Notes: The Lakers were involved in the other three playoff games that were tied through the first three quarters, the last was in 1964 against St. Louis. ... Nene fouled out with 4:02 remaining, with four points and eight rebounds. He has fouled out of three games. ... Famous faces in the crowd: Hugh Hefner and his three girlfriends, Jack Nicholson, Denzel Washington, Ron Artest of the Houston Rockets, Zac Efron and NBA centers past and present Bill Russell and Kevin Love.

I predict 4-3 Lakers

Tuesday, December 23, 2008

simbang gabi a tradition to remember..


an achivement that ive done so far this year
since december 16th.

last year i haven't completed the misa de gallo
which consists of 10 evening masses which is
a traditional way of the hispanic filipinos celebrate
their christmas.

it was a devastating failure of my whole christmas experience
not completing the misa de gallo.

as a christian i embrace this kind of tradition
because you can see the stunnishing choirs competing
with each other.

i love the commotions outside, the priest's homily ceremonies
and nevertheless the sacrifice. i walk from my house up to church
for just a distant of 9 kilometers i think.

i love the music. the christmas songs. i think of my childhood days
when i here gunter kallman choir singin. around me. its really a christmas season
for me. they are the sign of the christmas eve.

thank god ive made my own words.

as ive said before i am a man of my word. i did it. i finished my 10 day mass
alongside with my aunty and my beloved mom.

merry christmas everyone.

and have a pleasant happy new year.

everything but NAZI



Nazi - A Member of the national socialist german party founded in 1919 on fascist principles
and dominant from 1933 to 1945 in germany under the dictatorship of adolf hitler.

where it followed the principles of extreme nationalism racism totalitarian direction
of all cultural, political and economic activity and militarization while urging a destiny of world
leadership to Germany.

Fascist - one of the fascisti




- somebody who supports or advocates a system
of government characterized by dictatorship, centralized
control of private enterprise, repression of all opposition,
and extreme nationalism

Fascism - dictatorial movement: any movement,
tendency, or ideology that favors dictatorial
government, centralized control of private enterprise,
repression of all opposition, and extreme nationalism

Totalitarian - Designating or characteristic of a government controlled
exclusively by one party or faction which suppresses all opposition
and criticism and controls and regiments all social cultural and economic
activity in the country to advance its political aims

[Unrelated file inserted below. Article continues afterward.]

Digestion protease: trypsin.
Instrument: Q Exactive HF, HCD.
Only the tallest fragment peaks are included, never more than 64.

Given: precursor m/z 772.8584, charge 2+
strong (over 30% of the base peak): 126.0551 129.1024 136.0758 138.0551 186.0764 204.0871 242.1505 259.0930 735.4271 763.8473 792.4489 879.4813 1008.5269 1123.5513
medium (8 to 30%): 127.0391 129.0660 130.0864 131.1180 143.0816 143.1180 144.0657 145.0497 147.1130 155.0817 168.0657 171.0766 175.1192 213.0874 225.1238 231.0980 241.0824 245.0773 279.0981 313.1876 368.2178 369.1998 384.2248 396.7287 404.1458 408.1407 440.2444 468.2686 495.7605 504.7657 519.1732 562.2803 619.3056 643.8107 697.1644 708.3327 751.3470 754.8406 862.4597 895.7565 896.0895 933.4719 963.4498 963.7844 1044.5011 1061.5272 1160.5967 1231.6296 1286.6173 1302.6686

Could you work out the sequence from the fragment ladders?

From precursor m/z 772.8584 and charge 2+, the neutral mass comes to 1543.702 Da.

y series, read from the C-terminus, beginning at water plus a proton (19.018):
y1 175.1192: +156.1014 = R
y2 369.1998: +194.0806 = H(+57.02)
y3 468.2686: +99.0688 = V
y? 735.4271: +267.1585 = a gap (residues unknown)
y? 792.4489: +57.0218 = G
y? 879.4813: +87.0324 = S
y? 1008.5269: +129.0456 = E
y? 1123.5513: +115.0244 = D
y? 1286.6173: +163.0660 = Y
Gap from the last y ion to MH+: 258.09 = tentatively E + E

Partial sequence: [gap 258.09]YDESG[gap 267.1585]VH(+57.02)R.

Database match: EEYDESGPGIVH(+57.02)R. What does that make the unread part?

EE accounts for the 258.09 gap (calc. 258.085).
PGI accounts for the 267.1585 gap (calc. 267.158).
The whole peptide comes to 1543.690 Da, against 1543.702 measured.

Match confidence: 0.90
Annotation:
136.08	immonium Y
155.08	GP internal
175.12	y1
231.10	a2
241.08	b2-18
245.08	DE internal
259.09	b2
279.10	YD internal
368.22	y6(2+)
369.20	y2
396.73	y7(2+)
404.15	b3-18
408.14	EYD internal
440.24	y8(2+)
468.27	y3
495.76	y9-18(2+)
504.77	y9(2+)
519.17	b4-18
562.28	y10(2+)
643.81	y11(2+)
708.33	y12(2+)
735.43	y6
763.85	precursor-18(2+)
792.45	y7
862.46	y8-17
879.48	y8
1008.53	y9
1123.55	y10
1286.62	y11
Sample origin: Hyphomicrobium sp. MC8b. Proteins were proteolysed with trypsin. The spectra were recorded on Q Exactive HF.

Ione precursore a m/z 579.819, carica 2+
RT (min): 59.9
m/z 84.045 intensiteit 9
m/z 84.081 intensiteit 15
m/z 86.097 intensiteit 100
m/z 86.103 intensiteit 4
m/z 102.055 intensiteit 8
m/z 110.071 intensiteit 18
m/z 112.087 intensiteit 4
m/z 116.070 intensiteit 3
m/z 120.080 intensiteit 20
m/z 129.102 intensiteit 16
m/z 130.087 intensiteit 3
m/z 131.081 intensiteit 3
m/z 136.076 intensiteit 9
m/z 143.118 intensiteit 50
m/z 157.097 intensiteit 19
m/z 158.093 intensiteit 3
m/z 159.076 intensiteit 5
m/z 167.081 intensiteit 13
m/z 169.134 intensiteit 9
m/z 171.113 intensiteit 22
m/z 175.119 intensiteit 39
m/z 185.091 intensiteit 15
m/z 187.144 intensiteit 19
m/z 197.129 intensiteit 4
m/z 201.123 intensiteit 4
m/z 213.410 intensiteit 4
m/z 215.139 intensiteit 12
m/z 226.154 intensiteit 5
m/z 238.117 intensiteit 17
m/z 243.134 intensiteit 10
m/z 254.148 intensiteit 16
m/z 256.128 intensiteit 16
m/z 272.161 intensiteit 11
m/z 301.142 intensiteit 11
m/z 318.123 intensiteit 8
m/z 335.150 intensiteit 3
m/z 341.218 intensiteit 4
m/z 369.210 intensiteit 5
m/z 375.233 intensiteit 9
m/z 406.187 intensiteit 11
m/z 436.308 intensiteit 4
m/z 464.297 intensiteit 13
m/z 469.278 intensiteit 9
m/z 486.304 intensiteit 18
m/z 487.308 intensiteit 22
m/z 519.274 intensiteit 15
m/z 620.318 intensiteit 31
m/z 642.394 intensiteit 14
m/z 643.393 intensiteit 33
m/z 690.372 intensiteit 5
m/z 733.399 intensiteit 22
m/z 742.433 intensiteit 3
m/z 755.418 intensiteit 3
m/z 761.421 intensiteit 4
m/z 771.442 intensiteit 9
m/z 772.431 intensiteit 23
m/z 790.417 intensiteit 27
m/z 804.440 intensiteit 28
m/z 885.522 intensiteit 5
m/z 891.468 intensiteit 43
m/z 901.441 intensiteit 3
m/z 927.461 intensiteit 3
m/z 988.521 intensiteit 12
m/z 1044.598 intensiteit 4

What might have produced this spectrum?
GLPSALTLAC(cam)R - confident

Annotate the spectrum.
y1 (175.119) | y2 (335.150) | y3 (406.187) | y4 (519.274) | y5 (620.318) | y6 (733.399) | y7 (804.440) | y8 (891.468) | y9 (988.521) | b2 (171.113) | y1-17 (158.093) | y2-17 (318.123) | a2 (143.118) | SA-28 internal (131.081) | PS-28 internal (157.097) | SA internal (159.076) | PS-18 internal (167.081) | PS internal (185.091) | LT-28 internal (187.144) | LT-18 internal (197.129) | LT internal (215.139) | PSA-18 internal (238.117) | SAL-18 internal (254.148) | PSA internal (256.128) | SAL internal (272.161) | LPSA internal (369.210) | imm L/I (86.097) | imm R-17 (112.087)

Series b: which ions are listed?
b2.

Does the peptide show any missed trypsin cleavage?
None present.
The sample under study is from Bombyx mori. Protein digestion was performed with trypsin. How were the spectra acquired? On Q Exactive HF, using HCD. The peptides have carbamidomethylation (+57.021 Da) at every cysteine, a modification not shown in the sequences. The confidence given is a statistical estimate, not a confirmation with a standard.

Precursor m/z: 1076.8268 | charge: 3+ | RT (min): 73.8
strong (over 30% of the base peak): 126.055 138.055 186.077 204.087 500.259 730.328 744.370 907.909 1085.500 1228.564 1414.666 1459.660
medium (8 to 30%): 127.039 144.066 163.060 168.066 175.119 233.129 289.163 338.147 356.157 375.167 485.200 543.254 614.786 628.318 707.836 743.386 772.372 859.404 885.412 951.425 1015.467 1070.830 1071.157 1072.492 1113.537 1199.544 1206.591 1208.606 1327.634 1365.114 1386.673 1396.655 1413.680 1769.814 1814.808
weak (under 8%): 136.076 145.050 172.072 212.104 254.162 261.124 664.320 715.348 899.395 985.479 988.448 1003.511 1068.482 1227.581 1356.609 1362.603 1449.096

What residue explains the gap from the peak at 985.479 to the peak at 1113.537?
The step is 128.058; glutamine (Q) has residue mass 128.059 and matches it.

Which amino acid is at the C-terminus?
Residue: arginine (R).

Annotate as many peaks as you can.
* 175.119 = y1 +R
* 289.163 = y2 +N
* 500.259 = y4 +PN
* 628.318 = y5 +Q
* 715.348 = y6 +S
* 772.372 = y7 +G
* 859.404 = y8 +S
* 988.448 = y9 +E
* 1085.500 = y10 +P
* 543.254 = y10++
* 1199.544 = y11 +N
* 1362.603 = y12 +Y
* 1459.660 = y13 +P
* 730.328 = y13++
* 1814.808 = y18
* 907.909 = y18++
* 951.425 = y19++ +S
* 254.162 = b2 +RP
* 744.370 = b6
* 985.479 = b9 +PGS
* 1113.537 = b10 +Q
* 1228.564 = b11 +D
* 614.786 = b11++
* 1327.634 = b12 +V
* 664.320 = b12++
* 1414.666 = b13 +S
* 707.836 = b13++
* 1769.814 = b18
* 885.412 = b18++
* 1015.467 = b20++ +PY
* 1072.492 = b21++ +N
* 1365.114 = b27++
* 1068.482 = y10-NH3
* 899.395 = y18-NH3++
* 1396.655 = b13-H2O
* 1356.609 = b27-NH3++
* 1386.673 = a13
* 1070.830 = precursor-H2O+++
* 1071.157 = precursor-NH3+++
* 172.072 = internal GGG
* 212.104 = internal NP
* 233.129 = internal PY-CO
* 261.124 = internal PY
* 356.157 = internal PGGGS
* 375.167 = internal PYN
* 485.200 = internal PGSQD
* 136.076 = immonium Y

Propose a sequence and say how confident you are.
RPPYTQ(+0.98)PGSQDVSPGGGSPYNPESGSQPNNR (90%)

Political - pertaining to piblic policy concerned in the administration
of government

a political system distinguished from civil

belonging to the science of government treating of polity or politics

pertaining to or connected with all party or parties controlling or seeking to control
government in a state political state

Activity - the state or quality of being active action vigorous movement active force
or operation

Economic - pertaining to the science of economics money matters or wealth
management managing

Militarization - to convert to the military system

fuhrer - german boss Nazi boss

Luftwaffe - german airforce as organized by the nazi regime in 1939

SS - Schutzstaffel (defense echelon) known as the ss or black shirts in a special arm of the
german nazi party under adolf hitler founded as body guard for hitler in 1925.

the SS came under the direction of hinrich himmler in 1929.

After hitler came to power in 1933 Himmler expanded the rule of the SS making principal instrument
of the nazi germany's terror and one of the most powerful institutions of the third reich

at the height of its influence from 1939 to 1945 the ss controlled GESTAPO and all
other elements of the german police through the reich central security office (RSHA)
headed by Himmler's lieutenants, Reynard heydrich and from (1943) Ernst kaltenbrunner
and also under the RSHA where the Einsatzgruppen (special action squads) that
carried out mass execution of the jews and other racial "undesirables"

During the world war II the SS included military service called the SS Waffen (armed)
which fought alongside with the regular units of the german army.

the waffen SS eventually compromised more than 500.000 men organized into 30 divisions among them where